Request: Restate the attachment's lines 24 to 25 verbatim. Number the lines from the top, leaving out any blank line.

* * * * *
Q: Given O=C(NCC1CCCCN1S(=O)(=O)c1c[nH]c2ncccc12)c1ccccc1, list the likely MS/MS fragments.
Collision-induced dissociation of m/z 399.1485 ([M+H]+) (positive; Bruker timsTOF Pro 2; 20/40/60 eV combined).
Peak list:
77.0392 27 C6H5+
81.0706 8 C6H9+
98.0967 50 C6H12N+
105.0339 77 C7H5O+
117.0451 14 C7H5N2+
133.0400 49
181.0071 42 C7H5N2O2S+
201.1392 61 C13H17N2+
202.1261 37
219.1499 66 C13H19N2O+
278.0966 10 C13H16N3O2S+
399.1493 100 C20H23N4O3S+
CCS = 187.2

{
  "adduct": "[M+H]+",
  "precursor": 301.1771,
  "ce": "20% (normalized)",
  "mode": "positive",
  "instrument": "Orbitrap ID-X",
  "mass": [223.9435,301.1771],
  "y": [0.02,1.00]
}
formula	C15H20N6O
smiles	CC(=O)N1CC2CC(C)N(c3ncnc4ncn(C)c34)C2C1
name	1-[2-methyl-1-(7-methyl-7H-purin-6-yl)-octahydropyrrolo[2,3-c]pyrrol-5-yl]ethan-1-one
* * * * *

  "y": [0.02,1.00]
}